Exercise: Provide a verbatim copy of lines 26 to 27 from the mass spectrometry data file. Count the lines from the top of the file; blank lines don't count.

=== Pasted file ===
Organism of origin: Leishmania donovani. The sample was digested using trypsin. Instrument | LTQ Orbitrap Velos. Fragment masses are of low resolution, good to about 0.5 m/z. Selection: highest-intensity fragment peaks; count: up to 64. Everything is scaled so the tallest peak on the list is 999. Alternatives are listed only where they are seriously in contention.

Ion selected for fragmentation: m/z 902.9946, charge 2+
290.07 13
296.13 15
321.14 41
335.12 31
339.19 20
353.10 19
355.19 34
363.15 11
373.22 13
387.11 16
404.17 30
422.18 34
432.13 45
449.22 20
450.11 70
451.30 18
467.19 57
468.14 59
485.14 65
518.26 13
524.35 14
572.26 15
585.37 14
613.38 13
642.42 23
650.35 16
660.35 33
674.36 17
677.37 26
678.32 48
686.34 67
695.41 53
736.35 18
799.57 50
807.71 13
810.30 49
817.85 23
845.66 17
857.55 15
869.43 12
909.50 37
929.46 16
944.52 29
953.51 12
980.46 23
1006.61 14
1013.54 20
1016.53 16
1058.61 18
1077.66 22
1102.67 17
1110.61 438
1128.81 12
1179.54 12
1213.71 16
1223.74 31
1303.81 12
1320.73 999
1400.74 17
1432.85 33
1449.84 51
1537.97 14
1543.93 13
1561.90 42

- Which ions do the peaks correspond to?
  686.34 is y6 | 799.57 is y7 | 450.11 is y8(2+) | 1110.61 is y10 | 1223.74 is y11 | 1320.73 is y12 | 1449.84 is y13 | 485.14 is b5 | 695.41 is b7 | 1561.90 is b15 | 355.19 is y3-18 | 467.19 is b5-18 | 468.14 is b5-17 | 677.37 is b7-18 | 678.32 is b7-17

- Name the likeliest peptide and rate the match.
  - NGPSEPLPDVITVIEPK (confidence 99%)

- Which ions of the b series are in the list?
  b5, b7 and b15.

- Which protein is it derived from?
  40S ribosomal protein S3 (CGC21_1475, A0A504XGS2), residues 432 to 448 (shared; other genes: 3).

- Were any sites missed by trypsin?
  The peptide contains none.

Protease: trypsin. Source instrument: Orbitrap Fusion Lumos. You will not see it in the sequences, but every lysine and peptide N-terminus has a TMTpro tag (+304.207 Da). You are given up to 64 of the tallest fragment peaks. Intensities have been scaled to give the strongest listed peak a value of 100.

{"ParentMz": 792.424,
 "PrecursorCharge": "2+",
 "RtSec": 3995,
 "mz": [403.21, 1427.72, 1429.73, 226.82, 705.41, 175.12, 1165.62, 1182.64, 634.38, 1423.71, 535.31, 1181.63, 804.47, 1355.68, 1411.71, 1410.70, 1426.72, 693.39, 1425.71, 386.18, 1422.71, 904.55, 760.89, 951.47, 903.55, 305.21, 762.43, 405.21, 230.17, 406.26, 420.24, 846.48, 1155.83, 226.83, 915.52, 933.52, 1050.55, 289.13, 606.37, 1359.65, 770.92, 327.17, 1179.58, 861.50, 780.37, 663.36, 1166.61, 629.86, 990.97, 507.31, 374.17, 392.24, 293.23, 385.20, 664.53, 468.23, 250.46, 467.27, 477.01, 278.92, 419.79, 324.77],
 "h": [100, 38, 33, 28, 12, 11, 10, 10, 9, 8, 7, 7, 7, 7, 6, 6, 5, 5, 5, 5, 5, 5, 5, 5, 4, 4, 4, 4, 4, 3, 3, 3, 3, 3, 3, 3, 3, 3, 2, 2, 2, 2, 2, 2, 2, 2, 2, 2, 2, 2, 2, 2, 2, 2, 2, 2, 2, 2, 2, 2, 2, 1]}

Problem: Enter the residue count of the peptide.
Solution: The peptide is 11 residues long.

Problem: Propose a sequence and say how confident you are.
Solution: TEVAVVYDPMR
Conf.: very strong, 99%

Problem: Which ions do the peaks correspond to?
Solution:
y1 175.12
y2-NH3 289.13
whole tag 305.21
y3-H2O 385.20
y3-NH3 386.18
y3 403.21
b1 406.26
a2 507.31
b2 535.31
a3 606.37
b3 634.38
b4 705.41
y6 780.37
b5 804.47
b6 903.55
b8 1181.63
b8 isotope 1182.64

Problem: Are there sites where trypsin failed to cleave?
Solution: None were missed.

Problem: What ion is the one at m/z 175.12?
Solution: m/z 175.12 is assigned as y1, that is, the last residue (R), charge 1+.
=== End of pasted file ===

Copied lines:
613.38 13
642.42 23